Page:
Open up your fridge and look in the crisper drawer. There’s probably a bunch of garbage in there. On a recent weekday, I found the following: Half a bunch of languid celery, a bag of dried out baby carrots, two unused halves of onions, a bunch of dried thyme, and a bunch of beet greens.

When it comes down to it, your refrigerator is a reflection of your best intentions, and rather than throw things away, I was encouraged, as the Europeans are, to make a court bouillon.

To properly utilize all the ingredients that you may think you have little use for, the easiest way to maximize your productivity in the kitchen is to use what you have and preserve it. Cucumbers become pickles. Sugar, water, and lemon juice/zest become a granita to eat for a refreshing treat. All of the stuff in my fridge was about to become a flavorful stock.

Open your freezer. What do you see? Boxes with labels and ingredient lists a mile long. That’s not how it should be. If you’re ever encouraged by the great things you can find at the farmer’s market or at the grocery store- those peppers that shine and hold flecks of water, and the zebra striped tomatoes that could make a salad taste so delicious, BUY THEM. Use what you can. Save the carrot tops, the mushroom stems, the little bits of pepper and the nubby ends of onions and leeks.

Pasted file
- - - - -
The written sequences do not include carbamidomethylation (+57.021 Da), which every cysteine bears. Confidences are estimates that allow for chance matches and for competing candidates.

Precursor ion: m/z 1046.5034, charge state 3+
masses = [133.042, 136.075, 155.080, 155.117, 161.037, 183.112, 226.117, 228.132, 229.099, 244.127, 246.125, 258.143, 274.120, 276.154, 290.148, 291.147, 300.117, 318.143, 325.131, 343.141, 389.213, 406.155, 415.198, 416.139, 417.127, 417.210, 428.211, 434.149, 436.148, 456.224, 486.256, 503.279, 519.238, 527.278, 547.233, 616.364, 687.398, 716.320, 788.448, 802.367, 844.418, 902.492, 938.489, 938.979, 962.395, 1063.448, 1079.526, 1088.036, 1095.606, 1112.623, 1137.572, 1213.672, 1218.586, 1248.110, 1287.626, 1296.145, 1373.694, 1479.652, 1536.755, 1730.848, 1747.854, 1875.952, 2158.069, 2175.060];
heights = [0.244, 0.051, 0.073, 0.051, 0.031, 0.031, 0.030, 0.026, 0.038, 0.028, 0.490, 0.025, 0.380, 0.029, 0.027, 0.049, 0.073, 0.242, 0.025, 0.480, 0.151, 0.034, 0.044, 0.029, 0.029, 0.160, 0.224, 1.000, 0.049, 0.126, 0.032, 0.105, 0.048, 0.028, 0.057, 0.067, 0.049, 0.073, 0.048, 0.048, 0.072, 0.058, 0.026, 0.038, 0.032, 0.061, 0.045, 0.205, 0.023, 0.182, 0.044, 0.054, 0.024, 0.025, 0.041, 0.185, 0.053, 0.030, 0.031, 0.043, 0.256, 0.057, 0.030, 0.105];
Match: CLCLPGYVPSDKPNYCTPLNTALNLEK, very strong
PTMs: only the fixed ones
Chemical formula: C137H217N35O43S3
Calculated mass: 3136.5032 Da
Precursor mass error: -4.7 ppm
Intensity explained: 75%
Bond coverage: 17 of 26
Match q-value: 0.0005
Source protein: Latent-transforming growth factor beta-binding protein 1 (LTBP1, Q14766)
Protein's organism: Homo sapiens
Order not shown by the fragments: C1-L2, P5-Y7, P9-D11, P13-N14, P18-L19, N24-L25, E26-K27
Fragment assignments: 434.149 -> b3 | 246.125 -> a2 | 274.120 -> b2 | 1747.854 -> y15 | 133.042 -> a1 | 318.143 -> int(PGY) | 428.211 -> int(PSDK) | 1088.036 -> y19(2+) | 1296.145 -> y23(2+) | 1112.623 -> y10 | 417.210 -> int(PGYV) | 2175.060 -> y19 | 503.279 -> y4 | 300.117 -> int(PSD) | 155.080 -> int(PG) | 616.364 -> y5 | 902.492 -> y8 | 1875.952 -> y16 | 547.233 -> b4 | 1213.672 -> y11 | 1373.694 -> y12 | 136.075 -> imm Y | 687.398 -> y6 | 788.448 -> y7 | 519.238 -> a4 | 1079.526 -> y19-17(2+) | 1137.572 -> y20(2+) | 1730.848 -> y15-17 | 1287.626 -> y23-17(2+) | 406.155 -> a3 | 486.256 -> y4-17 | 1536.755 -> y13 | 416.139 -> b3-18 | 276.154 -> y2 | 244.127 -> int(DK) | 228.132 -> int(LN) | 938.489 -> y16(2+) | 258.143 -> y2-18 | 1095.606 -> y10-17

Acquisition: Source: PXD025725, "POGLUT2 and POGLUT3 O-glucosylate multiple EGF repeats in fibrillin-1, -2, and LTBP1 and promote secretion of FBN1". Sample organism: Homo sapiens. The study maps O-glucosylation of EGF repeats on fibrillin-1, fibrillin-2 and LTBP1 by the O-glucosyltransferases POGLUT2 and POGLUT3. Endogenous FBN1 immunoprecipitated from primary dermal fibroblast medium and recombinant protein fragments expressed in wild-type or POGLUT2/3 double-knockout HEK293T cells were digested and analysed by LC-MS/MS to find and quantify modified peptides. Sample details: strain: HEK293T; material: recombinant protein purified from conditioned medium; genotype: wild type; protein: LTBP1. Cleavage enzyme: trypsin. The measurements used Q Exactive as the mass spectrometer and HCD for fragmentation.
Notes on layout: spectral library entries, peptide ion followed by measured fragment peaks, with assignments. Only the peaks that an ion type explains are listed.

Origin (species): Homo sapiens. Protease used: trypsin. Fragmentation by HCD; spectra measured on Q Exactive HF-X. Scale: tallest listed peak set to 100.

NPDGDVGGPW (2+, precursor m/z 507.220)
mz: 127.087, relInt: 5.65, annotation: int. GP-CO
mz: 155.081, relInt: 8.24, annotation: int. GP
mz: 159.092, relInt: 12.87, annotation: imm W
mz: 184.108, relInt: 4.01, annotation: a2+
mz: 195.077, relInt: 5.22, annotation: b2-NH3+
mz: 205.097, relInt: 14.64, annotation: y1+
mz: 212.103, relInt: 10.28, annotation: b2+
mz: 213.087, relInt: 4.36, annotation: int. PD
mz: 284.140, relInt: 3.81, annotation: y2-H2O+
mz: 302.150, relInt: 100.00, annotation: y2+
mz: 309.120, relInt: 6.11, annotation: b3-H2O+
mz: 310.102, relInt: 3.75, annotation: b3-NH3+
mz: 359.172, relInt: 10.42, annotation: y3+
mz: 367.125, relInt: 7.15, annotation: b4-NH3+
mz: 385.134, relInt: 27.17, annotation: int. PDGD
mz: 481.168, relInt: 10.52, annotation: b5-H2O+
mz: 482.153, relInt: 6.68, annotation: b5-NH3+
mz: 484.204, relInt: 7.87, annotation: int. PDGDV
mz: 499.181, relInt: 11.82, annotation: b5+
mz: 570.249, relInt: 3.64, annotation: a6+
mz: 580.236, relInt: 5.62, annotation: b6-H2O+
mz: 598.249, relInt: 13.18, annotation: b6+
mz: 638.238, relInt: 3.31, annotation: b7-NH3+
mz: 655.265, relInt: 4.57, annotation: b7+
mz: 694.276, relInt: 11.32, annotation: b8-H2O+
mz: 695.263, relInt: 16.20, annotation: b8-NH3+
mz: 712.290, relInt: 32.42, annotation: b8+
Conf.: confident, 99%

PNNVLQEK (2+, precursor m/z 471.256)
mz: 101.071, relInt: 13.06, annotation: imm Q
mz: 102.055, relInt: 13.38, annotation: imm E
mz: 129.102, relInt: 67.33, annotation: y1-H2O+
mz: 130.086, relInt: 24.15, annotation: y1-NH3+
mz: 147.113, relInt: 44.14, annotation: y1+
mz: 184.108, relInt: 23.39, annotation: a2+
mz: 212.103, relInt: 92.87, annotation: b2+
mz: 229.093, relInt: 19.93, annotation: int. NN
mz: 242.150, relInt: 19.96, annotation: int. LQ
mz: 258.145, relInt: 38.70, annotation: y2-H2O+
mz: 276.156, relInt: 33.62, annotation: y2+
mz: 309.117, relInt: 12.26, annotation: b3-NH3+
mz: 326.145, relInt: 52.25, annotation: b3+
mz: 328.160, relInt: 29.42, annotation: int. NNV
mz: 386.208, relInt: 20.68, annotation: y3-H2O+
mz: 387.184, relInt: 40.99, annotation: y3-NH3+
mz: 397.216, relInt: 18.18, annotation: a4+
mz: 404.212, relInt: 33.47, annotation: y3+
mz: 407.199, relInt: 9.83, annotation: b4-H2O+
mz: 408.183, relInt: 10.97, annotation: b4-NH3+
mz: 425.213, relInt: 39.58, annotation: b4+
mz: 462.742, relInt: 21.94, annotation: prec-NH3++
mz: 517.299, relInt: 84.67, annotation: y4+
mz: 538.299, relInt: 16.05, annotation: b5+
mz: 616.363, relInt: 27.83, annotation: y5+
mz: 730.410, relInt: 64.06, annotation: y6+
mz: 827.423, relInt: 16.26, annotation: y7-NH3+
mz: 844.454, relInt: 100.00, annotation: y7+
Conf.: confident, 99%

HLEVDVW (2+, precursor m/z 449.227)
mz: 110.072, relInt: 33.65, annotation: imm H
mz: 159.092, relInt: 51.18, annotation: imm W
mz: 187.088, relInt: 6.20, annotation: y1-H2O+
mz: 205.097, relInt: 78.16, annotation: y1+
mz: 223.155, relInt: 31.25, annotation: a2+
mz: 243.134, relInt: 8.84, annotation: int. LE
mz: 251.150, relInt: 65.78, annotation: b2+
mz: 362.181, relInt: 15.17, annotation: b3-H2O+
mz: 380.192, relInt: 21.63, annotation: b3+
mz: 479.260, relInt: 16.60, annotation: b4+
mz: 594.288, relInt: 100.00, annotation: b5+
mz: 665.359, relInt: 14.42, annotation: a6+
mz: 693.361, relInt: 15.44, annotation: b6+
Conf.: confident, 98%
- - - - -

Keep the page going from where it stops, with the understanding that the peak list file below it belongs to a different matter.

These vegetables clearly won’t make it through the weekend. What can I do to extend the life of the produce to best suit my needs? Like a good game of chess, using all your faculties as a culinarily minded being, knowing that you have access to a freezer for preservation (assuming you can get rid of that box of fish sticks that, even with the best of intentions, you know you shouldn’t eat), think ahead. 99% of the people I know have access to running water and a stove. Let’s take stock of what we have, and make stock.

Take your medium saucepan.  Turn the heat on to a low-medium. Swirl it with a little olive or canola oil- whatever you have will be just fine. Remember all the vegetable bits you have? Separate them into soft, hard, and leafy bits. Onions and carrots are hard, peppers and celery are softer, and carrot tops are your leafy components. Got it? Great. Start Choppin’.